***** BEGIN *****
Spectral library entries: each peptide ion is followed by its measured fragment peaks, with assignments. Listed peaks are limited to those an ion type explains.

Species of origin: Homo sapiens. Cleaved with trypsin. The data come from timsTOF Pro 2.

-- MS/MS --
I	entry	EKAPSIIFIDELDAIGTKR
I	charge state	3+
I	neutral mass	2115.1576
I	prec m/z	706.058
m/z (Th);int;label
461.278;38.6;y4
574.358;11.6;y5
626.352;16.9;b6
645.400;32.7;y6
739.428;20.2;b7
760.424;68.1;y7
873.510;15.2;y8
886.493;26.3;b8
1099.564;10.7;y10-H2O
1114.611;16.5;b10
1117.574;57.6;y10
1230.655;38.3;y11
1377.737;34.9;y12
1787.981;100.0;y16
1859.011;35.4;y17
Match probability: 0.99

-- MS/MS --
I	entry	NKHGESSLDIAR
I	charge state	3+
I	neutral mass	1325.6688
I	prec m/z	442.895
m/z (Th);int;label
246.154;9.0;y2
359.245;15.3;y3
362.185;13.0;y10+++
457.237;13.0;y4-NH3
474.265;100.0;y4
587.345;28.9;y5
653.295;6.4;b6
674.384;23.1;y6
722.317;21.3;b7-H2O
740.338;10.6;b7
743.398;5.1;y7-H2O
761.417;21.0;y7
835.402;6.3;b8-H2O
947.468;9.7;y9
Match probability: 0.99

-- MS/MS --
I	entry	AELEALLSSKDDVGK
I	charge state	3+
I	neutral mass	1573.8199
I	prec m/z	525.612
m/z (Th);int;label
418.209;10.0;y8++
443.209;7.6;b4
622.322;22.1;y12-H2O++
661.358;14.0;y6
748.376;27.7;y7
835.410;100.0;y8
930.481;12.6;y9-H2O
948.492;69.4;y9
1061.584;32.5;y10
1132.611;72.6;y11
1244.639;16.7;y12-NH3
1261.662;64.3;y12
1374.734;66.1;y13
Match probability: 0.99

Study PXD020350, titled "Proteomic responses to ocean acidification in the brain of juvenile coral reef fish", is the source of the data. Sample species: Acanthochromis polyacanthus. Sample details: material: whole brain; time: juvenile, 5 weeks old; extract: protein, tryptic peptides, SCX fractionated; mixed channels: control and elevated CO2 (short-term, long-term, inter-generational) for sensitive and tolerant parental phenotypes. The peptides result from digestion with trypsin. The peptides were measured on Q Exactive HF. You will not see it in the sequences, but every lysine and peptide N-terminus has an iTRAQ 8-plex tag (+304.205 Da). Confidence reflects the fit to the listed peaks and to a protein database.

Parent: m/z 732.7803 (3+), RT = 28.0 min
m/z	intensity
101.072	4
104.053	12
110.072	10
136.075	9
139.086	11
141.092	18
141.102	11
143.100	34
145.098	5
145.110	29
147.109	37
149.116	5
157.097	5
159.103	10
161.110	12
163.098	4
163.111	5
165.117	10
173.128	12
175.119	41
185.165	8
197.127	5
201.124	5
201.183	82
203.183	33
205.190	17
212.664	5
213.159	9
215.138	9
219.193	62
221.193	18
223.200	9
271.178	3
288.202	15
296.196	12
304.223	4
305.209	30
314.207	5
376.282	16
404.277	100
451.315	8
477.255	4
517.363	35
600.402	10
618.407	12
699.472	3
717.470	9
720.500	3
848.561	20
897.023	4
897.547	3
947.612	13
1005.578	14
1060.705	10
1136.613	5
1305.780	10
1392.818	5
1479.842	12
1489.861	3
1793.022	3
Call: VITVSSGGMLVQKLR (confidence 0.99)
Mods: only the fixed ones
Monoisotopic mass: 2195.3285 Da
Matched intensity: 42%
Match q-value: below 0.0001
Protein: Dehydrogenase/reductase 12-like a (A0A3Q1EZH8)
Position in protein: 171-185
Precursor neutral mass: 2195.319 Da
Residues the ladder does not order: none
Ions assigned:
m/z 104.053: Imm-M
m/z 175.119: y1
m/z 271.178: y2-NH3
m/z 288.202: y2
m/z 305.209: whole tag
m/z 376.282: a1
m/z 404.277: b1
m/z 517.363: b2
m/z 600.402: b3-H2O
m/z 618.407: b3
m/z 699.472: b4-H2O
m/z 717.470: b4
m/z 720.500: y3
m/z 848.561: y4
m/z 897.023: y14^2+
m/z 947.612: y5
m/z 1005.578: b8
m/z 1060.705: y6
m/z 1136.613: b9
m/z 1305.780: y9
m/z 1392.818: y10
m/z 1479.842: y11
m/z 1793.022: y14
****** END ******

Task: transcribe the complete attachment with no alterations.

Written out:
Spectral library entries: each peptide ion is followed by its measured fragment peaks, with assignments. Listed peaks are limited to those an ion type explains.

Species of origin: Homo sapiens. Cleaved with trypsin. The data come from timsTOF Pro 2.

-- MS/MS --
I	entry	EKAPSIIFIDELDAIGTKR
I	charge state	3+
I	neutral mass	2115.1576
I	prec m/z	706.058
m/z (Th);int;label
461.278;38.6;y4
574.358;11.6;y5
626.352;16.9;b6
645.400;32.7;y6
739.428;20.2;b7
760.424;68.1;y7
873.510;15.2;y8
886.493;26.3;b8
1099.564;10.7;y10-H2O
1114.611;16.5;b10
1117.574;57.6;y10
1230.655;38.3;y11
1377.737;34.9;y12
1787.981;100.0;y16
1859.011;35.4;y17
Match probability: 0.99

-- MS/MS --
I	entry	NKHGESSLDIAR
I	charge state	3+
I	neutral mass	1325.6688
I	prec m/z	442.895
m/z (Th);int;label
246.154;9.0;y2
359.245;15.3;y3
362.185;13.0;y10+++
457.237;13.0;y4-NH3
474.265;100.0;y4
587.345;28.9;y5
653.295;6.4;b6
674.384;23.1;y6
722.317;21.3;b7-H2O
740.338;10.6;b7
743.398;5.1;y7-H2O
761.417;21.0;y7
835.402;6.3;b8-H2O
947.468;9.7;y9
Match probability: 0.99

-- MS/MS --
I	entry	AELEALLSSKDDVGK
I	charge state	3+
I	neutral mass	1573.8199
I	prec m/z	525.612
m/z (Th);int;label
418.209;10.0;y8++
443.209;7.6;b4
622.322;22.1;y12-H2O++
661.358;14.0;y6
748.376;27.7;y7
835.410;100.0;y8
930.481;12.6;y9-H2O
948.492;69.4;y9
1061.584;32.5;y10
1132.611;72.6;y11
1244.639;16.7;y12-NH3
1261.662;64.3;y12
1374.734;66.1;y13
Match probability: 0.99

Study PXD020350, titled "Proteomic responses to ocean acidification in the brain of juvenile coral reef fish", is the source of the data. Sample species: Acanthochromis polyacanthus. Sample details: material: whole brain; time: juvenile, 5 weeks old; extract: protein, tryptic peptides, SCX fractionated; mixed channels: control and elevated CO2 (short-term, long-term, inter-generational) for sensitive and tolerant parental phenotypes. The peptides result from digestion with trypsin. The peptides were measured on Q Exactive HF. You will not see it in the sequences, but every lysine and peptide N-terminus has an iTRAQ 8-plex tag (+304.205 Da). Confidence reflects the fit to the listed peaks and to a protein database.

Parent: m/z 732.7803 (3+), RT = 28.0 min
m/z	intensity
101.072	4
104.053	12
110.072	10
136.075	9
139.086	11
141.092	18
141.102	11
143.100	34
145.098	5
145.110	29
147.109	37
149.116	5
157.097	5
159.103	10
161.110	12
163.098	4
163.111	5
165.117	10
173.128	12
175.119	41
185.165	8
197.127	5
201.124	5
201.183	82
203.183	33
205.190	17
212.664	5
213.159	9
215.138	9
219.193	62
221.193	18
223.200	9
271.178	3
288.202	15
296.196	12
304.223	4
305.209	30
314.207	5
376.282	16
404.277	100
451.315	8
477.255	4
517.363	35
600.402	10
618.407	12
699.472	3
717.470	9
720.500	3
848.561	20
897.023	4
897.547	3
947.612	13
1005.578	14
1060.705	10
1136.613	5
1305.780	10
1392.818	5
1479.842	12
1489.861	3
1793.022	3
Call: VITVSSGGMLVQKLR (confidence 0.99)
Mods: only the fixed ones
Monoisotopic mass: 2195.3285 Da
Matched intensity: 42%
Match q-value: below 0.0001
Protein: Dehydrogenase/reductase 12-like a (A0A3Q1EZH8)
Position in protein: 171-185
Precursor neutral mass: 2195.319 Da
Residues the ladder does not order: none
Ions assigned:
m/z 104.053: Imm-M
m/z 175.119: y1
m/z 271.178: y2-NH3
m/z 288.202: y2
m/z 305.209: whole tag
m/z 376.282: a1
m/z 404.277: b1
m/z 517.363: b2
m/z 600.402: b3-H2O
m/z 618.407: b3
m/z 699.472: b4-H2O
m/z 717.470: b4
m/z 720.500: y3
m/z 848.561: y4
m/z 897.023: y14^2+
m/z 947.612: y5
m/z 1005.578: b8
m/z 1060.705: y6
m/z 1136.613: b9
m/z 1305.780: y9
m/z 1392.818: y10
m/z 1479.842: y11
m/z 1793.022: y14